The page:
Great white shark meat cooking video gets fined by Chinese food vlogger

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A food influencer in China has been fined 125,000 yuan, or about $18,500, after posting a video of herself buying, cooking and eating a great white shark. Police in Nanchong, in Sichuan province, said in a statement on Saturday that it imposed the fine after determining that the fish featured in the viral video were covered by national wildlife protection laws.

Police said the woman, whom they only identified as Jin – who goes by the on-screen name Tizi – bought the shark at a market on April 13 and her videos featuring the animal have been widely viewed on Kuaishou and Douyin social media platforms. in July, where they drew a number of comments criticizing her. Police said during their investigation they used “DNA barcoding of a residual tissue sample from the shark” to determine it was in fact a protected species.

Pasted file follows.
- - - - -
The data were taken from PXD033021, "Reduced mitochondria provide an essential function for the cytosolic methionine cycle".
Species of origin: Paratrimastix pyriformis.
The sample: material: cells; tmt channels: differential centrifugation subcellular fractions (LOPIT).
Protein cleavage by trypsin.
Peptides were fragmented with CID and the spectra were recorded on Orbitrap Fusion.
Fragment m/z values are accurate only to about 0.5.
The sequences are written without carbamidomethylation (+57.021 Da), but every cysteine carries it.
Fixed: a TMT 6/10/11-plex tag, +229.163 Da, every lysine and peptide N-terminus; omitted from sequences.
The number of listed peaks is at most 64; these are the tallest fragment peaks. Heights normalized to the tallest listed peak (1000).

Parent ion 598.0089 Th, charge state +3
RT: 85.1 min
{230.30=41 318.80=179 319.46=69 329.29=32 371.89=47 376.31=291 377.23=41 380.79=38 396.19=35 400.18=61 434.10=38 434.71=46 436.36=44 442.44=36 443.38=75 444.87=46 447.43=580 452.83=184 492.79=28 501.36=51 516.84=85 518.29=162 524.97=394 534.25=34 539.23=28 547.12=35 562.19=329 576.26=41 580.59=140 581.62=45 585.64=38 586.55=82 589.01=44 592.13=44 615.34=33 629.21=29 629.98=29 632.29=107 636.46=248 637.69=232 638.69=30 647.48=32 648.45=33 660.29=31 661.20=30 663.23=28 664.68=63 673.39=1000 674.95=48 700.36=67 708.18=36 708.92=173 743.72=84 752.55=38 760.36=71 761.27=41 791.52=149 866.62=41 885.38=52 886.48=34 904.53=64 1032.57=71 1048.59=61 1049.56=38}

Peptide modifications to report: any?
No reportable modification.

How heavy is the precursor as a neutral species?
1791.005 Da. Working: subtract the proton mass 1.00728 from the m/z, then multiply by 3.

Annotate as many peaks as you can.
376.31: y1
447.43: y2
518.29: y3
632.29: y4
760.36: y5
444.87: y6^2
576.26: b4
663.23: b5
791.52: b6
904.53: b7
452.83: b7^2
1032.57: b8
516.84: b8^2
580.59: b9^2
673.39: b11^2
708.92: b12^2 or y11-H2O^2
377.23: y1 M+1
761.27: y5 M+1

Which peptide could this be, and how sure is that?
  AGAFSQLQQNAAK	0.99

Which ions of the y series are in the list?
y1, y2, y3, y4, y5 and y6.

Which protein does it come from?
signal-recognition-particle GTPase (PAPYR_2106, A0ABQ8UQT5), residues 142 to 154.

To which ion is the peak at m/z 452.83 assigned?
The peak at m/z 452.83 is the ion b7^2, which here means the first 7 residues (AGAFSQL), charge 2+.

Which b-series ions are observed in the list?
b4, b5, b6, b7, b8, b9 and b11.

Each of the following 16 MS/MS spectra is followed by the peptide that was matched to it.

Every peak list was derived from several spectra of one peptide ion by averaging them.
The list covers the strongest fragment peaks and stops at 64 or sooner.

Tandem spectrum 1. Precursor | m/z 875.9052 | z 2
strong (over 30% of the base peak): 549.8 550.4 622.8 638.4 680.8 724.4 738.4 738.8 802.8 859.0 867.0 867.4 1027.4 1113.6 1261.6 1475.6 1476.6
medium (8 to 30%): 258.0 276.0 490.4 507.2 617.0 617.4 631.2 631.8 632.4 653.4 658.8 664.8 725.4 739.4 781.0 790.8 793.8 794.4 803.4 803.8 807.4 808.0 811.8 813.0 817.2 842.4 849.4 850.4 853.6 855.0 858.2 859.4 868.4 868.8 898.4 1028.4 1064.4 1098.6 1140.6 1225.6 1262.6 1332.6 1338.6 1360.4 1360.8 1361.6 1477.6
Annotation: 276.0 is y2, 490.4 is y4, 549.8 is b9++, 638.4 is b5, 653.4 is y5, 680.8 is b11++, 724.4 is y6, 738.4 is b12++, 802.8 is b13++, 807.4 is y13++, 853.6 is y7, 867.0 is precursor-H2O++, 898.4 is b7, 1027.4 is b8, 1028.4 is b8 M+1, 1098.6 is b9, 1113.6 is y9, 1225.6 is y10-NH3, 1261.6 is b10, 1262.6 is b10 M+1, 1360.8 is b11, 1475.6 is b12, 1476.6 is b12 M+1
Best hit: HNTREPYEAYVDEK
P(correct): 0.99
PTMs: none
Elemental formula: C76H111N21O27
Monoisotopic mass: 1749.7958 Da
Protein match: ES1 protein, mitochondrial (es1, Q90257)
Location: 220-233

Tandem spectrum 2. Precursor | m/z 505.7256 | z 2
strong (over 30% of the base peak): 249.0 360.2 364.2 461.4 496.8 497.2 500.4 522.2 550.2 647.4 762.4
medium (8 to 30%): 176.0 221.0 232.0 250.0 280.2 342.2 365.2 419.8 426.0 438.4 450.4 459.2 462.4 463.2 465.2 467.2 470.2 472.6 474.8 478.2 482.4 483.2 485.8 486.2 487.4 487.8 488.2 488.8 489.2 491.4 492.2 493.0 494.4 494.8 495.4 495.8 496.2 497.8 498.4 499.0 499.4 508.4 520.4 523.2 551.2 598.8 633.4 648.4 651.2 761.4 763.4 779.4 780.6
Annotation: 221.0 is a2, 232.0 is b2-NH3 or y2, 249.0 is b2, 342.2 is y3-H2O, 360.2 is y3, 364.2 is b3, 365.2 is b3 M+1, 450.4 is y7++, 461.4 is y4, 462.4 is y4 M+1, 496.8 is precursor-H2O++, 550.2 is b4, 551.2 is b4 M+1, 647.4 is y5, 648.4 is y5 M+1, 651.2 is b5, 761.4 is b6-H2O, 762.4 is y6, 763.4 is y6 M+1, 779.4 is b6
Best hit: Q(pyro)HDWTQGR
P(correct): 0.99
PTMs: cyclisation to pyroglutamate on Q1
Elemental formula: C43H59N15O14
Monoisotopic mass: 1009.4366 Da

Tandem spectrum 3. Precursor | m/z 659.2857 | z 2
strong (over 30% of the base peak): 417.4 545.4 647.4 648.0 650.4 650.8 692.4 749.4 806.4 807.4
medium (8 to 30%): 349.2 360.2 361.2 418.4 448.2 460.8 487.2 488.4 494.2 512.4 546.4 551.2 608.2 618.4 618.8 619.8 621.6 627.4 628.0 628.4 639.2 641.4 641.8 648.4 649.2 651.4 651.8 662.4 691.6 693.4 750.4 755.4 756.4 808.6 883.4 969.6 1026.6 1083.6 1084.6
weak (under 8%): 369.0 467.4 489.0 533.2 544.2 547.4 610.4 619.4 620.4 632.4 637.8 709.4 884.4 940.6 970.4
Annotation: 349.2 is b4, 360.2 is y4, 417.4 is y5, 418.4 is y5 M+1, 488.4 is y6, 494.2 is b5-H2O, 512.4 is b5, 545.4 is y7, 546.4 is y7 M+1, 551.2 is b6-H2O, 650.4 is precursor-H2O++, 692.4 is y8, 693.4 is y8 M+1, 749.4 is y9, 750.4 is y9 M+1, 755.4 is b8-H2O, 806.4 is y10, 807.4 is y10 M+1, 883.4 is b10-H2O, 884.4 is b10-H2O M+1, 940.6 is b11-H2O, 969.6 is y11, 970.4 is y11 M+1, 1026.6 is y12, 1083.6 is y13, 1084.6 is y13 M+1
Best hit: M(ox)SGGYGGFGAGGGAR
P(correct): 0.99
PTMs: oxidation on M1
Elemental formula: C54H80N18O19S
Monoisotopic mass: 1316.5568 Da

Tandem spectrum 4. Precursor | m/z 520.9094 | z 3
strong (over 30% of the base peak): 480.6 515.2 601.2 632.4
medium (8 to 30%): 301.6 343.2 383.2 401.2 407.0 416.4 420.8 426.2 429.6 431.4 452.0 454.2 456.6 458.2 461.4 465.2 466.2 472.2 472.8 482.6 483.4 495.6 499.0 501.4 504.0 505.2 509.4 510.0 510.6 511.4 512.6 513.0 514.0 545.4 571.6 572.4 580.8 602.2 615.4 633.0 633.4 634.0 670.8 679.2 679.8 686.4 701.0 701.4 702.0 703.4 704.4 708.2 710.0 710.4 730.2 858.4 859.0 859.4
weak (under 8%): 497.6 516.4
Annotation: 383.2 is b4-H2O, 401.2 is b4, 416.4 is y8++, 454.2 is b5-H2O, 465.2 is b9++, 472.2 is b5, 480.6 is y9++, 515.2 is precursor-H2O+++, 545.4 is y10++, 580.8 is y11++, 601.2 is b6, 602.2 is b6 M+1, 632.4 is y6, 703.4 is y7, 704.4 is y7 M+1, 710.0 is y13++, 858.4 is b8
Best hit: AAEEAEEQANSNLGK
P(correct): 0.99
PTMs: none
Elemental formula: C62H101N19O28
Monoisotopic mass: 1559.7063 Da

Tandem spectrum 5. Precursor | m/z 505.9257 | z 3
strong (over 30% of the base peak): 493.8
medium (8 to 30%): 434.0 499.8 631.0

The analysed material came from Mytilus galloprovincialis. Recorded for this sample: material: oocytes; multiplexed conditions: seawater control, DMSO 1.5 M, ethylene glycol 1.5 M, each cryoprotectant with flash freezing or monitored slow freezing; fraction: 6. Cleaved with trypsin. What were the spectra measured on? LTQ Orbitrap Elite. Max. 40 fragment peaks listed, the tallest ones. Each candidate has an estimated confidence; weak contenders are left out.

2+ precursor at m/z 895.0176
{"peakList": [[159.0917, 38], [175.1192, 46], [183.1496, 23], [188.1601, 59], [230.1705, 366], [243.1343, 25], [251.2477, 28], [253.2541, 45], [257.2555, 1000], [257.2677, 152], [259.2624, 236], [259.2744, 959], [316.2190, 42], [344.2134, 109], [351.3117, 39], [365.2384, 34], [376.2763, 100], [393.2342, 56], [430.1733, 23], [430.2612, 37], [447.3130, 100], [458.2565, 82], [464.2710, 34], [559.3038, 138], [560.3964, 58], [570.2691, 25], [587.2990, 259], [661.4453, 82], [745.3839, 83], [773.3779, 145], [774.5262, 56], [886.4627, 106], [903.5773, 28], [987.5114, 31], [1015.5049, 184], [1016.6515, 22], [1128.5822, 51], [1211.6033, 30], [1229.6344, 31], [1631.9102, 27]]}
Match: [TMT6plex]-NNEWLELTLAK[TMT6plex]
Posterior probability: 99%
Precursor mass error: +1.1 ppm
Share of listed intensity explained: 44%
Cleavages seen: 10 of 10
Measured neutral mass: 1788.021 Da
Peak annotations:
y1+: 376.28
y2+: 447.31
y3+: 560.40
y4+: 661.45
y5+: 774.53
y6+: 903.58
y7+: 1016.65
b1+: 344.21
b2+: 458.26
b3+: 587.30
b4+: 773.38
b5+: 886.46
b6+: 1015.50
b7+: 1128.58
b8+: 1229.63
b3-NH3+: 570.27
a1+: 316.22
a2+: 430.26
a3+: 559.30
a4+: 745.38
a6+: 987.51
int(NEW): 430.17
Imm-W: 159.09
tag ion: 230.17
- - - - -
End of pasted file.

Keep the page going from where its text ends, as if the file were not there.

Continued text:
Police also said the two men who caught and sold her to the shark, whom they identified as “Mr. Shen and Mr. Yan,” were arrested. Police said she paid $7,700 yuan or 1140 dollars for it, using the Taobao shopping site.

In the video, Jin is shown picking up the shark, and she makes a big deal out of its bulk, at one point lying beside it to show that it’s longer than her. She proceeds to transfer to a house, where nearby villagers watch with interest. She explains to the camera that she will prepare the shark with local ingredients, then proceeds to prepare it: its lower half is roasted while the upper half, including the head, is cooked in a spicy broth.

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After documenting the thorough cooking process, Jin and several others enthusiastically consume the fish in the final moments of the video. “We’ve been working on cooking this shark all day and now we can finally eat it!” one says, while another proclaims it “so good”.

Jin reportedly told local media after the video sparked controversy that she had acquired the shark through “legal means”, but officials said at the time that her statement was “inconsistent with the facts” and that the police were investigating the incident.

Great white sharks are classified as “vulnerable” – one step below threatened species – by the International Union for Conservation of Nature. Chinese police said it was listed as a protected species under the country’s national wildlife protection laws.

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